Hong Kong’s youngest-ever legislator Nathan Law (second left) and fellow Demosisto party member Joshua Wong (left) at a victory rally in Causeway Bay on September 5. Photo: AFP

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More specifically, the six newly elected candidates backing localism and self-determination, plus Edward Yiu Chung-yim in the architecture sector, now stand to become the largest political force in Legco on the democrat side. While there are very different political ideologies within this group, they share a common political propensity: they are not afraid to seize control of any meeting by physical force. They have openly said in interviews following the election that occupying the chairman’s or president’s place in any Legco meeting and seizing his microphone by force is now “standard play”. They, together with “Long Hair” Leung Kwok-hung from the League of Social Democrats and Raymond Chan Chi-chuen of People Power will increase the filibustering legislators from a previous four to a formidable force of nine. Even in the absence of Raymond Wong Yuk-man who failed to retain his seat, this is a force to reckon with.

Pan-democrats (from left) Lam Cheuk-ting, Alvin Yeung, Raymond Chan, Fernando Cheung and Leung Kwok-hung celebrate after winning Legco seats on September 5. Photo: AP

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In terms of ideology, any political reform within the boundaries of the Basic Law will clearly not be agreeable to these nine. For this reason alone, any chance of restarting the reform process when the next government comes into power next year must be considerably reduced to a near impossibility.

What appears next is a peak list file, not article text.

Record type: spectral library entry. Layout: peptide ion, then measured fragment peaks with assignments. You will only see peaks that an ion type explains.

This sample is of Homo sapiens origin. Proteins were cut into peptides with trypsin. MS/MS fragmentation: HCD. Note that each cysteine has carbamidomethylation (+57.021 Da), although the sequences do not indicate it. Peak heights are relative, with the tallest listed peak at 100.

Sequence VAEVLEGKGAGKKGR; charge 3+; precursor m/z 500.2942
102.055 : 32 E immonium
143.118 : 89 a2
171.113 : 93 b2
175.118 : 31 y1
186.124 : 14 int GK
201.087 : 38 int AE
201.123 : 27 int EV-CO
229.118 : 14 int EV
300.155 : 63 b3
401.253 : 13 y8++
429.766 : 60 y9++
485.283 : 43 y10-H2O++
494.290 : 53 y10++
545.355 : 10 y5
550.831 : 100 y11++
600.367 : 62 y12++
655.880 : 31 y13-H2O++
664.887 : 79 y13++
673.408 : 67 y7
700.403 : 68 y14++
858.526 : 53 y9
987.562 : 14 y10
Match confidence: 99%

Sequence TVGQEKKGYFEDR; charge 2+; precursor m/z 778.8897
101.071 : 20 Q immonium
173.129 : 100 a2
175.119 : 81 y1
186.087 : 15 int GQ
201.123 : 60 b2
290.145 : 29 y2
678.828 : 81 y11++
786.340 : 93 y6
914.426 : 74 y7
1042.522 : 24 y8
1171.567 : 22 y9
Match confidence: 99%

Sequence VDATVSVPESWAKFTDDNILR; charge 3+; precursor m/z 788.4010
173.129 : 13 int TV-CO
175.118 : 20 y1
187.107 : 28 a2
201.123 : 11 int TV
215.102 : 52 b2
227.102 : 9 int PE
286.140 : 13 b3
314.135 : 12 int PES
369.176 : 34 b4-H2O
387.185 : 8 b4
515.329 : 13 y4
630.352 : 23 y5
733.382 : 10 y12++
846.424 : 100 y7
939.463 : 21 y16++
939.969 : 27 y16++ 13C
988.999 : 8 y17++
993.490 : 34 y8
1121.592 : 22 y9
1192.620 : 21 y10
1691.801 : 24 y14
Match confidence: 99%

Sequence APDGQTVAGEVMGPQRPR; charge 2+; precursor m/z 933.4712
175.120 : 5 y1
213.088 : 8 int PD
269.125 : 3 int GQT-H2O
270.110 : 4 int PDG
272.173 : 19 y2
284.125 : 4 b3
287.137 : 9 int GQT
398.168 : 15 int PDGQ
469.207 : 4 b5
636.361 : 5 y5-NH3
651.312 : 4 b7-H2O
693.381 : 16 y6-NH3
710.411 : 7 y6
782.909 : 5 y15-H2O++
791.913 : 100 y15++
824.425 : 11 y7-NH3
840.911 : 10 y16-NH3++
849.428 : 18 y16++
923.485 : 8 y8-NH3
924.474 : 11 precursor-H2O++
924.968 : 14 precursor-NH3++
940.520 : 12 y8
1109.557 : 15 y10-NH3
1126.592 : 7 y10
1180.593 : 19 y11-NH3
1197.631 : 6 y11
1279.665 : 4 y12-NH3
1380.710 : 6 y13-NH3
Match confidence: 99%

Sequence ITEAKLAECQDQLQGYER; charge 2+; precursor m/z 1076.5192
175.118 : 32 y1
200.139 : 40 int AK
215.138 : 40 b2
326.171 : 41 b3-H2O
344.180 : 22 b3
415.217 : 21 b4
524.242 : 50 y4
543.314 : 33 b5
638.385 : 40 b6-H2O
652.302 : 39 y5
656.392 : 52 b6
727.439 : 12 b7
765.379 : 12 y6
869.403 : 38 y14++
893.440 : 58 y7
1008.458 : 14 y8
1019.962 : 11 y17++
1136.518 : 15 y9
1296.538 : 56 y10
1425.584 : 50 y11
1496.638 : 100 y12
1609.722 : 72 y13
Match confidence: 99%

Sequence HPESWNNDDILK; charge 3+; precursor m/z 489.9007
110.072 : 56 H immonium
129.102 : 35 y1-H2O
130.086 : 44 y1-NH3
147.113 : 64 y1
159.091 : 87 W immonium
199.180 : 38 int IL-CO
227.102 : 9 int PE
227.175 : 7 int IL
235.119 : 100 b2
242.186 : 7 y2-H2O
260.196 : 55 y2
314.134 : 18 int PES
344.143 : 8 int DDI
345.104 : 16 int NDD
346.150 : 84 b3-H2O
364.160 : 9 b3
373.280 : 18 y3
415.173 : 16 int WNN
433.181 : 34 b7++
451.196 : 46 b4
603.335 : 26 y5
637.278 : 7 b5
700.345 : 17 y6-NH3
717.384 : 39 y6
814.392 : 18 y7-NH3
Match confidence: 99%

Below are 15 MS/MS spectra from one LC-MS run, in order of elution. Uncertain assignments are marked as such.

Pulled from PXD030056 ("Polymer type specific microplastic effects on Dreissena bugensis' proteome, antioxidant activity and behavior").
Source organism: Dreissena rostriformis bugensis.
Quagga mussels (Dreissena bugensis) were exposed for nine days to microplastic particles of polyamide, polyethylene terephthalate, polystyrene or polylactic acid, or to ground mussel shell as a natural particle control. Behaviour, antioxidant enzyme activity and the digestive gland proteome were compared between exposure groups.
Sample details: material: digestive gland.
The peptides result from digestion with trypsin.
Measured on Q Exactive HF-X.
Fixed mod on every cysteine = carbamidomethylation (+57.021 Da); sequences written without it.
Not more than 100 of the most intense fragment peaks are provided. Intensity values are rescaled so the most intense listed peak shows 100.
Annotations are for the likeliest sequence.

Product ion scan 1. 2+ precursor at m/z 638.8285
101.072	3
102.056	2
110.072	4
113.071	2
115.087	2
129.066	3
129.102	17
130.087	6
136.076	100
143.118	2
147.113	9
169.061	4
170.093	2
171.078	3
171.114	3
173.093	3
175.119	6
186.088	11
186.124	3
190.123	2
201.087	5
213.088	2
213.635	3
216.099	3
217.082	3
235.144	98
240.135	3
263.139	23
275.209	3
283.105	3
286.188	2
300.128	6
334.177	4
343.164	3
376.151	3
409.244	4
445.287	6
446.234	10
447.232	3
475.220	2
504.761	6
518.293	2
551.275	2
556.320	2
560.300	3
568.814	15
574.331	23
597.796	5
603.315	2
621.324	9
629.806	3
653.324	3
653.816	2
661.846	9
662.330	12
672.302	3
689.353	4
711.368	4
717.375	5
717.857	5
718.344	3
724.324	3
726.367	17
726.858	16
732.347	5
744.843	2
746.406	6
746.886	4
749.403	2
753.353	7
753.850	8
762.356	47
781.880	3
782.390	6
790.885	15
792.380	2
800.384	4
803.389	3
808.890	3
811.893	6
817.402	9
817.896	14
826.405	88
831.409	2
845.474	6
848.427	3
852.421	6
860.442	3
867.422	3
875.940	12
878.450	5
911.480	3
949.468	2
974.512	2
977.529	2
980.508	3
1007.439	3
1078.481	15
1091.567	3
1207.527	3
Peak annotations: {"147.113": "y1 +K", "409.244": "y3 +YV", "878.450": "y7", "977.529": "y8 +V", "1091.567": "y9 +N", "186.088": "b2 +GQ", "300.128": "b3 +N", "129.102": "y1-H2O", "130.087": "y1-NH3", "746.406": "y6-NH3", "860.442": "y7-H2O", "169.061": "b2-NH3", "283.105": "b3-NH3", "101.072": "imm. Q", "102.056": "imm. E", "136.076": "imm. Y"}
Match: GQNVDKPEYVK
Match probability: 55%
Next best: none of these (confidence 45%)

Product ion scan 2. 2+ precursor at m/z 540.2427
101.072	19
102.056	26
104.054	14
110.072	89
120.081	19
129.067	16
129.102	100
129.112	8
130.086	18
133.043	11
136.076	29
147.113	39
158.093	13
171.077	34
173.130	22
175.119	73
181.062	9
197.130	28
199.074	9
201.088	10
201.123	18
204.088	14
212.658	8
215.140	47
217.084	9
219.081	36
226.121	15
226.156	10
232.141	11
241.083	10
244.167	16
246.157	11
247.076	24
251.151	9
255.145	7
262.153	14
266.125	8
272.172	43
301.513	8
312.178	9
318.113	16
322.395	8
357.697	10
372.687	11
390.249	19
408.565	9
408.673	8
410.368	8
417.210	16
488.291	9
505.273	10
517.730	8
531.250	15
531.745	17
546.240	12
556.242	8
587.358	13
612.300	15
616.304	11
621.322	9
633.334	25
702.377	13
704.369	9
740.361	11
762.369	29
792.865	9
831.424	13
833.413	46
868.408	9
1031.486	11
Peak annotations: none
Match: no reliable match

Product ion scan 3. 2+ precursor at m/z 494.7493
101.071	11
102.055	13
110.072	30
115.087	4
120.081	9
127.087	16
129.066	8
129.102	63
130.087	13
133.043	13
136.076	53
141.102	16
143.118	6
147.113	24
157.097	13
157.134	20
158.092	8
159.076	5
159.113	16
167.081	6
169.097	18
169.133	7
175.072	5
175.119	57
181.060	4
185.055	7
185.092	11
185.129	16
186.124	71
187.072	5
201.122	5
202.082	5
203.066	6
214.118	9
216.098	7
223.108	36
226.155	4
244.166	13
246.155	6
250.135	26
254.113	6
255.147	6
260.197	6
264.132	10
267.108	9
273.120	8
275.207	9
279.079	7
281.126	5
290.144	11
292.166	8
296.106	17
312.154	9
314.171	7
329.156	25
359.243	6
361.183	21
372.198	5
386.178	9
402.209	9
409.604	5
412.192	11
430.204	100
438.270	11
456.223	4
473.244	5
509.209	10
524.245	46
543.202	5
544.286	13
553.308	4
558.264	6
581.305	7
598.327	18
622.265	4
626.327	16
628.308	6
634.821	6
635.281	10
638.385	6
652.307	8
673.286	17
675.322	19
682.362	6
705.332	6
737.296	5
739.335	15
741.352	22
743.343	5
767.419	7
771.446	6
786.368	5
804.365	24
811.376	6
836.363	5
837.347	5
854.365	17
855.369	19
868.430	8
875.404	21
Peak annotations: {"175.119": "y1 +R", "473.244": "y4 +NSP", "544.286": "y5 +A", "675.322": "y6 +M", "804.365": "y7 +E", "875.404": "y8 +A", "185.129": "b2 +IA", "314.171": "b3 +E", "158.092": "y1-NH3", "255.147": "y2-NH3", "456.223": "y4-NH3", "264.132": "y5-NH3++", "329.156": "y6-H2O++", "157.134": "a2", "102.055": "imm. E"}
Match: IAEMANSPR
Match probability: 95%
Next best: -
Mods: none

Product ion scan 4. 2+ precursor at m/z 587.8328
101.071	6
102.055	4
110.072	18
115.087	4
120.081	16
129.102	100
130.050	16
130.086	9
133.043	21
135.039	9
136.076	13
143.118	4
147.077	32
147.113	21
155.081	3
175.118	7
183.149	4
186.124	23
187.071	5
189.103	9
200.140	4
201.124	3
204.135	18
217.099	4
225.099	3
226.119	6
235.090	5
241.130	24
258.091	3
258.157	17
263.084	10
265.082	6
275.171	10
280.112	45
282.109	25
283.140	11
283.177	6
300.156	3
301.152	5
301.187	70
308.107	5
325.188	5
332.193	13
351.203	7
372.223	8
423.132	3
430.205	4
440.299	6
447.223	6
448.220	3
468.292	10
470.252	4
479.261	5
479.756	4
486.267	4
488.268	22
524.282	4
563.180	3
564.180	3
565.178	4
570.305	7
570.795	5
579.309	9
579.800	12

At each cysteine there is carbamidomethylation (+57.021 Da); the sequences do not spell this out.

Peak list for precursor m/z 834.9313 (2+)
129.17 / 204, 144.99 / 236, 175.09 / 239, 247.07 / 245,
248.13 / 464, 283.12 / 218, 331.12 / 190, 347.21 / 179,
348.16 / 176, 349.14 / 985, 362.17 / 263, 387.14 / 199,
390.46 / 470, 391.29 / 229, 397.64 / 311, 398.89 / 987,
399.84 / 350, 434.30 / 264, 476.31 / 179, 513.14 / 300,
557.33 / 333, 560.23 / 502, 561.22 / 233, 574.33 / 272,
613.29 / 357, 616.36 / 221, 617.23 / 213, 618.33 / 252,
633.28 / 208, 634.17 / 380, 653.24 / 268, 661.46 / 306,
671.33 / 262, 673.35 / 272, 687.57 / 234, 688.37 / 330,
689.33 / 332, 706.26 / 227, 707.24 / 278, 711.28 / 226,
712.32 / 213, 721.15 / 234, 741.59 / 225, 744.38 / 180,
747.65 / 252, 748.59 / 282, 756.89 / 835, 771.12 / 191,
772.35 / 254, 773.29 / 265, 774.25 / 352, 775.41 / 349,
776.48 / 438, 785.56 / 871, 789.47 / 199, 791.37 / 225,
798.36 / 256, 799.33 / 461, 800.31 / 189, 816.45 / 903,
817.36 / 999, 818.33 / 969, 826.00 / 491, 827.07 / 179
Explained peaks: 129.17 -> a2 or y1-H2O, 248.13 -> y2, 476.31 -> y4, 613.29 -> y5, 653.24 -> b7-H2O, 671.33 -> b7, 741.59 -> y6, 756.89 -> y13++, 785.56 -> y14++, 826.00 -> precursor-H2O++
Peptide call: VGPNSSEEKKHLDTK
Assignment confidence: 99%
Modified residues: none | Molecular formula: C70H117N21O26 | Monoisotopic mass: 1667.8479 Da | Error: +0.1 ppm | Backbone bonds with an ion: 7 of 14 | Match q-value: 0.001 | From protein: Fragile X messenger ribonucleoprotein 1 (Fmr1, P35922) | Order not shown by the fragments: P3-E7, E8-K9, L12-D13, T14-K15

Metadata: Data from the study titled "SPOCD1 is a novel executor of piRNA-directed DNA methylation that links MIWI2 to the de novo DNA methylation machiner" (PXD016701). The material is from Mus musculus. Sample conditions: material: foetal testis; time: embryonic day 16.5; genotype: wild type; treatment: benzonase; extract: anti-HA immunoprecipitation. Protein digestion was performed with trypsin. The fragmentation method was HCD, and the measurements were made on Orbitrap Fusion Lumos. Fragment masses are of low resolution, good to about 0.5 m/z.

On the traditional pan-democrat side, with all the old guard either stepping down or being ousted by voters, the ability to steadfastly resist the leadership of these nine must be seen as waning fast. This is because the new leadership of the major democratic parties can be considered weak – at best – even by comparison with the previous leadership. The Democratic Party is now the largest in this group, but with Albert Ho Chun-yan and Emily Lau Wai-hing stepping down, the new leader is likely to be Wu Chi-wai who is yet to prove he is of strong character. The same is true of Tanya Chan Suk-chong, likely to take over from Civic Party leader Alan Leong Kah-hit, who is just as weak in terms of resisting being led by the radicals. The party will probably continue to sway like willows in the wind, as has been seen in the unhappy sagas of the copyright bill and medical reform bill.